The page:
The whole idea behind ETFs is to buy a basket of stocks in one fell swoop. By doing so, you gain instant diversification.
You can go as broad or narrow in your focus as you like. You could buy an ETF that’s tied to the S&P 500, one that’s pegged to small caps, or one that specializes in, for example, semiconductors or cybersecurity.
This is an asset class that belongs in every tech investor’s portfolio. If you don’t have the time or ability to pick the winners from the losers, with ETFs the stock whizzes do the heavy lifting while you pocket the gains.
No wonder, they’re so popular…
The total size of the U.S. ETF industry has increased by nearly 19% over the last 12 months, according to an analysis by Forbes. The global ETF market is worth some $4.94 trillion.
Not bad for an investment that got its start less than 25 years ago, in early 1993 with just one ETF. Today, there’s no shortage to choose from. As of late 2017, there were nearly 5,400 ETFs traded globally, up from about 4,800 at the end of 2016.
Now, here’s why volume should not be the deciding factor when you sit down to choose an ETF to invest in.
Unlike stocks, ETFs don’t really rely on volume for the true liquidity. Rather than in the ETF itself, we look for good volume in the stocks the fund holds.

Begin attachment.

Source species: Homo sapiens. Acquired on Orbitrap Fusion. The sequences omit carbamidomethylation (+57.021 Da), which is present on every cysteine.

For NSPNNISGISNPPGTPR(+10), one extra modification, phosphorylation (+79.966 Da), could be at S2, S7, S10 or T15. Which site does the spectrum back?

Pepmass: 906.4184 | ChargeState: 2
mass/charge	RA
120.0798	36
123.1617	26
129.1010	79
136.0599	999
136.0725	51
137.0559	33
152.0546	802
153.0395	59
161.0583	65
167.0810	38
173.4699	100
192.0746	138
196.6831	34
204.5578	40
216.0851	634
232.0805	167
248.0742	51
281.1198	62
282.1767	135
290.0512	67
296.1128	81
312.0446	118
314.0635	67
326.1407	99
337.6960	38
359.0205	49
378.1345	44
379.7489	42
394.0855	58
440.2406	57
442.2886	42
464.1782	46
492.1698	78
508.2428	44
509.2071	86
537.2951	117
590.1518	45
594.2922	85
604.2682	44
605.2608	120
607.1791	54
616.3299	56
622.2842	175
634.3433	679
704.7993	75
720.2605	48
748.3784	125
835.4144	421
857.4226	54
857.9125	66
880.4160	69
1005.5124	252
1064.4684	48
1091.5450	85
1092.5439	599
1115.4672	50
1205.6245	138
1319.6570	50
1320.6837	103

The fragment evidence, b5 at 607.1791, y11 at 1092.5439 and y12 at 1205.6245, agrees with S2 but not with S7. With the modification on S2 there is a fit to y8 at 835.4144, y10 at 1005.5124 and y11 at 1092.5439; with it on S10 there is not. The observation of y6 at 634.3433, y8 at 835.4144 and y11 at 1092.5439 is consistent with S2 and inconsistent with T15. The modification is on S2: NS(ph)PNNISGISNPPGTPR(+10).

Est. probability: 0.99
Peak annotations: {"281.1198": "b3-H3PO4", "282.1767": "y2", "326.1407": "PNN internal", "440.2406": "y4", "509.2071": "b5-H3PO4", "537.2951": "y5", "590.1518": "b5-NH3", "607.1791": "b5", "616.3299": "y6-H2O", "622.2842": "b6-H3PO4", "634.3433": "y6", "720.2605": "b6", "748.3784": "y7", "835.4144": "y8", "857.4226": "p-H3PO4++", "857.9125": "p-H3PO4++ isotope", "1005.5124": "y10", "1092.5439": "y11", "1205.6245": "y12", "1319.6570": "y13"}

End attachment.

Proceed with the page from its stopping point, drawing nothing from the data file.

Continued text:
Let’s say you find an ETF that tracks the S&P 500 but has volume of just 10,000 shares a day. That sounds illiquid. However, the stocks represented by this fund trade hundreds of millions of shares a day.
Should the ETF’s price drift too far from its net asset value, asset managers known as authorized participants can step in to buy or sell shares. For that reason, even thinly traded ETFs will almost always closely track their underlying indices.
So, instead of wasting time looking at volume, consider using these three ETF Profit Screens when searching for a fund to buy…
ETF Profit Screen No. 1: Expense Ratio
ETFs have gained so much popularity because of their low overhead compared to mutual funds, some of which can have management fees of 5%.
For my money, I rarely buy an ETF with an expense ratio above 1% – and I prefer 0.5% or even lower.
If you’re considering two ETFs with similar ratings and performance, then choose the “cheaper” one. For instance, a semiconductor ETF with an expense ratio of 1% has double the overhead of one whose expense ratio is 0.5%
ETF Profit Screen No. 2: Morningstar Rating
Founded in 1984, Morningstar is a leading provider of independent investment research. It covers roughly 621,000 stocks, mutual funds, and ETFs.
The firm assigns 1 to 5 stars to each of the investments it covers. I avoid ETFs with less than 3 stars because I believe the quality of the fund is more important than volume.
My broker automatically gives me the Morningstar rating for each ETF I screen. If your broker doesn’t, don’t worry. You can get it for free directly from Morningstar’s website.
ETF Profit Screen No. 3: Trend
Wall Street’s fickle nature means that certain sectors will be in or out of favor at any point in time. In other words, don’t buy an ETF in a sector that the sharks are circling.
That said, you should consider the long haul. You can find great bargains in sectors that are temporarily out of favor. You just have to have the confidence to stay with the trend through the ups and downs.
Now, let’s compare two funds with very different volume levels from among the iShares tech funds from BlackRock Inc. (NYSE:BLK), an investment firm with $6.29 trillion in assets under management…